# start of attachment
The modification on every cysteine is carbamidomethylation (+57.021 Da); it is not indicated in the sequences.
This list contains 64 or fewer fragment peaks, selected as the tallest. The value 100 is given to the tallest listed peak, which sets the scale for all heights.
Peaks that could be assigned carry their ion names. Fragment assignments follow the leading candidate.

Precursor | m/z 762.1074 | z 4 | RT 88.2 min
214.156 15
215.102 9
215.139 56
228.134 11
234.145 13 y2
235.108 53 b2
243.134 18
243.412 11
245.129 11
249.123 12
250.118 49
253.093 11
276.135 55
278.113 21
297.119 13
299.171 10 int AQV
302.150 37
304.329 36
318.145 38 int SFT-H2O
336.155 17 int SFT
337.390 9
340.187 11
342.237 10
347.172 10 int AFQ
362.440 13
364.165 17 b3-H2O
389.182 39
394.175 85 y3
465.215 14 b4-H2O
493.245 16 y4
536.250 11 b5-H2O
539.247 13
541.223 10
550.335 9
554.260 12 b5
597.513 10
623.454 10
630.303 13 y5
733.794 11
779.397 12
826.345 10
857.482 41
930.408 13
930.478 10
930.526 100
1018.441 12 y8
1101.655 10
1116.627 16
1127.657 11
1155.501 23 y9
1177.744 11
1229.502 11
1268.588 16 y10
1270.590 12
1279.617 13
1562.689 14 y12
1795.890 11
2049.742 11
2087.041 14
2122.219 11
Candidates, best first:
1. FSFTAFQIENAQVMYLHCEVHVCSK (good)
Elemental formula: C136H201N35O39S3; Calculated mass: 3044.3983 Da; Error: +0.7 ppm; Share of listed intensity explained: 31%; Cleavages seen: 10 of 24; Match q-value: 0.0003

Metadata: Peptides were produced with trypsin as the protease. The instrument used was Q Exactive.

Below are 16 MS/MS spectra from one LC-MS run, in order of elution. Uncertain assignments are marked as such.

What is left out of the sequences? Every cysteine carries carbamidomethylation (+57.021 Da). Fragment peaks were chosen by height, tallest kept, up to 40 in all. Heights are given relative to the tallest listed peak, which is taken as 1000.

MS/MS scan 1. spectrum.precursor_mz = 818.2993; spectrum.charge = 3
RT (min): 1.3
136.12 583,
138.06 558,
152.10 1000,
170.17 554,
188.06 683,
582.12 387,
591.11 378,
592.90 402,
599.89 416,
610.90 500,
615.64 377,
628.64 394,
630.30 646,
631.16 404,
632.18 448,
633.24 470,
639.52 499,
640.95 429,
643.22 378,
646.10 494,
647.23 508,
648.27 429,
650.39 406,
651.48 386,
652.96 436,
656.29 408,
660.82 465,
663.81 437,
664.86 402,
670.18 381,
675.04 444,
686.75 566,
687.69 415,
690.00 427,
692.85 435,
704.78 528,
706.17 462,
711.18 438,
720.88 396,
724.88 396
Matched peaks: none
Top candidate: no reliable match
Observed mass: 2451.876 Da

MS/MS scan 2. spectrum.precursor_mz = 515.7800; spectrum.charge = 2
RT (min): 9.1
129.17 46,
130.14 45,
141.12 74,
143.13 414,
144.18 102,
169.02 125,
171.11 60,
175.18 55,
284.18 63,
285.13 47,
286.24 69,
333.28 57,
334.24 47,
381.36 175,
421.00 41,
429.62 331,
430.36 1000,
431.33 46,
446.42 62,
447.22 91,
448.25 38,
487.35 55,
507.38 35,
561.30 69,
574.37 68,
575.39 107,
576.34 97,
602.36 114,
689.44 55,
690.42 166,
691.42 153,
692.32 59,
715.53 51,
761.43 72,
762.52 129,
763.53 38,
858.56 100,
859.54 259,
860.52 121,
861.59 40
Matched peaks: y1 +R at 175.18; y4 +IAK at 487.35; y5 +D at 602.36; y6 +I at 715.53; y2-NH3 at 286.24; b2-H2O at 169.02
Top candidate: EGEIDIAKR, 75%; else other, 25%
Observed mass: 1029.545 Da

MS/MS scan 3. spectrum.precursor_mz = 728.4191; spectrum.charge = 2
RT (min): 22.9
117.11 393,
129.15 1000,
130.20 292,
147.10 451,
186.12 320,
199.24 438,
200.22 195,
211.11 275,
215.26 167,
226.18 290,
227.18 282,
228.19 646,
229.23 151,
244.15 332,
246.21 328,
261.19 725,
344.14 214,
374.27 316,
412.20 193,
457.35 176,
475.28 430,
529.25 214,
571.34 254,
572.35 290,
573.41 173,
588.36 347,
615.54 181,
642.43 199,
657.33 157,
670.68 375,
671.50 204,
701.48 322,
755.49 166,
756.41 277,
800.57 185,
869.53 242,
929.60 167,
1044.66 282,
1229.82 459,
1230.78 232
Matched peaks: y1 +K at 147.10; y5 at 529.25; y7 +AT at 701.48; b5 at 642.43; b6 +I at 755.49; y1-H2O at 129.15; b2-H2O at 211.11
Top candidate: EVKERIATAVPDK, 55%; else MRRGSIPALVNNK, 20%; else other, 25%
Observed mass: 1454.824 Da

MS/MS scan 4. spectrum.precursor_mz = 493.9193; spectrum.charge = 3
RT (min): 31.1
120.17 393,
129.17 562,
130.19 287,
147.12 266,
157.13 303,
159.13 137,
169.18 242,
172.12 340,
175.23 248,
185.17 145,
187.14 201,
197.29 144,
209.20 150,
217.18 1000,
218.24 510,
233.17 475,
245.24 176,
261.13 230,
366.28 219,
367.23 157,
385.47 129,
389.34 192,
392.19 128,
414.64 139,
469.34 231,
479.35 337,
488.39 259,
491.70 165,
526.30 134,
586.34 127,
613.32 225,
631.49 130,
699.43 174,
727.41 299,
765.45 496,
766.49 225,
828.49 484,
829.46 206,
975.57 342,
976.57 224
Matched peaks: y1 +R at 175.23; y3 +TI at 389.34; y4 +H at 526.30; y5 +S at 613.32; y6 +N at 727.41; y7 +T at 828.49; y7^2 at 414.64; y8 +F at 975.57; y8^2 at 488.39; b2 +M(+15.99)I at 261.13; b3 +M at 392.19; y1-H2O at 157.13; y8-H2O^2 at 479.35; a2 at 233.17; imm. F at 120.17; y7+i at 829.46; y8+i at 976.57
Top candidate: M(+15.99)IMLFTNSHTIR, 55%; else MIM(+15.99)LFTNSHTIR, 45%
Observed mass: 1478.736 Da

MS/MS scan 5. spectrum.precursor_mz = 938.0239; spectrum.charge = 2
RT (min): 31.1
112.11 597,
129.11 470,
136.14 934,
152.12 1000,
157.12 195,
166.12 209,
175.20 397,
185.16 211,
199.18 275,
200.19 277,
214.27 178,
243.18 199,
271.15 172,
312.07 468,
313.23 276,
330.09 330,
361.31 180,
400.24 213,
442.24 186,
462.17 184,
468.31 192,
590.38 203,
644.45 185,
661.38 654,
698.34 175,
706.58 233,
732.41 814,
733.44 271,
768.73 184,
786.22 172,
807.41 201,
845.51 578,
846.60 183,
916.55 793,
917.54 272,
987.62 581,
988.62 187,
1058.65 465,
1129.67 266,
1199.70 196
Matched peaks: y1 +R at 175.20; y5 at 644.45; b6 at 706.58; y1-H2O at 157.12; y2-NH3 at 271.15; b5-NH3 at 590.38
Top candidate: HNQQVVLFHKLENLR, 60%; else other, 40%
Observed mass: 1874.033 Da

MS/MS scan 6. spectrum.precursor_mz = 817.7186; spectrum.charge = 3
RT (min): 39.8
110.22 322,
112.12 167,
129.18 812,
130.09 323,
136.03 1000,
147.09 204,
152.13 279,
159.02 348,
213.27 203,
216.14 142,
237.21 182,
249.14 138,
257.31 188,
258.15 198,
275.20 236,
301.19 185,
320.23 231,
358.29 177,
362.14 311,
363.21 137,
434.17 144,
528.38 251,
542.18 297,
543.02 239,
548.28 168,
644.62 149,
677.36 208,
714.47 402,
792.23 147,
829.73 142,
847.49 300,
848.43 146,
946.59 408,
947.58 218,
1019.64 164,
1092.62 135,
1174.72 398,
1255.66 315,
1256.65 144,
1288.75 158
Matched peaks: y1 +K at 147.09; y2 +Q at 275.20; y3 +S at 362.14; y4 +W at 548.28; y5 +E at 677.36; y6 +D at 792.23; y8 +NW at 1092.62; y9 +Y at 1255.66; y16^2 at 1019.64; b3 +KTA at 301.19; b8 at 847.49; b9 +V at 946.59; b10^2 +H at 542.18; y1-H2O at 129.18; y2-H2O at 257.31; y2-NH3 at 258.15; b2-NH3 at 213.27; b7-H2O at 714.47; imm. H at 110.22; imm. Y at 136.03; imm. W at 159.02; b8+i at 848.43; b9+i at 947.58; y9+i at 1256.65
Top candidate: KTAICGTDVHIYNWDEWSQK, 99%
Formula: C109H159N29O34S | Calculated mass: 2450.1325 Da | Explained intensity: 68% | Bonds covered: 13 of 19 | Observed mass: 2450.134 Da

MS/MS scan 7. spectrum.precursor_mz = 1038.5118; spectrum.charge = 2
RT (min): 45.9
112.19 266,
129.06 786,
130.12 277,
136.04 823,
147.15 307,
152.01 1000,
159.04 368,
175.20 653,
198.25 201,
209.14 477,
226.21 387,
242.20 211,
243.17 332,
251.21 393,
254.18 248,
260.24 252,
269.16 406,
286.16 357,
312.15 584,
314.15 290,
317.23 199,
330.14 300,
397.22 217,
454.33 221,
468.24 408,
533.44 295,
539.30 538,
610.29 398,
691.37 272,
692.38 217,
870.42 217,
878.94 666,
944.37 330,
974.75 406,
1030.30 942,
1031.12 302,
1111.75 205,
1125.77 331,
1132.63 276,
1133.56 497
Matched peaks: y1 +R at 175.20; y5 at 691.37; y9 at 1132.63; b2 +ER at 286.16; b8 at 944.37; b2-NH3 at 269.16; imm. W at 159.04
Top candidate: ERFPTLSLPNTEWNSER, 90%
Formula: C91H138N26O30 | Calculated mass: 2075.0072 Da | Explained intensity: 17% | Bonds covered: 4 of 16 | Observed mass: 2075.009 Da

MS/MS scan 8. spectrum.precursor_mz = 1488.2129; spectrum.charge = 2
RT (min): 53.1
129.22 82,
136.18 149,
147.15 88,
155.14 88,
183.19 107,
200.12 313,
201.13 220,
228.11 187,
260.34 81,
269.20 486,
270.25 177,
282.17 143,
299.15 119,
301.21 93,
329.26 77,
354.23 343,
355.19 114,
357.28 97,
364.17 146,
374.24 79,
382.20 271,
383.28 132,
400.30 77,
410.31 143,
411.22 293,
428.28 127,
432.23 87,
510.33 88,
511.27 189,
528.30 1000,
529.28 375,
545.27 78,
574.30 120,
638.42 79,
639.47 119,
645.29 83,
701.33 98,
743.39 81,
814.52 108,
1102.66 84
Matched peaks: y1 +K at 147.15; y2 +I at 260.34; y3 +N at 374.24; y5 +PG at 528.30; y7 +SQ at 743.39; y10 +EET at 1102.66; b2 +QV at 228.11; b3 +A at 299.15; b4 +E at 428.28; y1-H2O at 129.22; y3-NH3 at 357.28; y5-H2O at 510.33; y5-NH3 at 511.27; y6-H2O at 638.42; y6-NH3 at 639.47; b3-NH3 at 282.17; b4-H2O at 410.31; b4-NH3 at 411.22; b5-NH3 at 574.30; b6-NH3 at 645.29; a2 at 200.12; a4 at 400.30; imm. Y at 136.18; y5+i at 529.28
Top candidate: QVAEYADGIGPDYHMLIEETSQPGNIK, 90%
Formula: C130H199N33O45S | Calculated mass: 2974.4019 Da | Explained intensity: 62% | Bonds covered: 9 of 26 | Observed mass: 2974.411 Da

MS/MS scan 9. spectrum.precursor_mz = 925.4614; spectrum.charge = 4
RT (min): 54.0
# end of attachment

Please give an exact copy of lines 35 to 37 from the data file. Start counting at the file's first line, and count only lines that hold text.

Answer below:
536.250 11 b5-H2O
539.247 13
541.223 10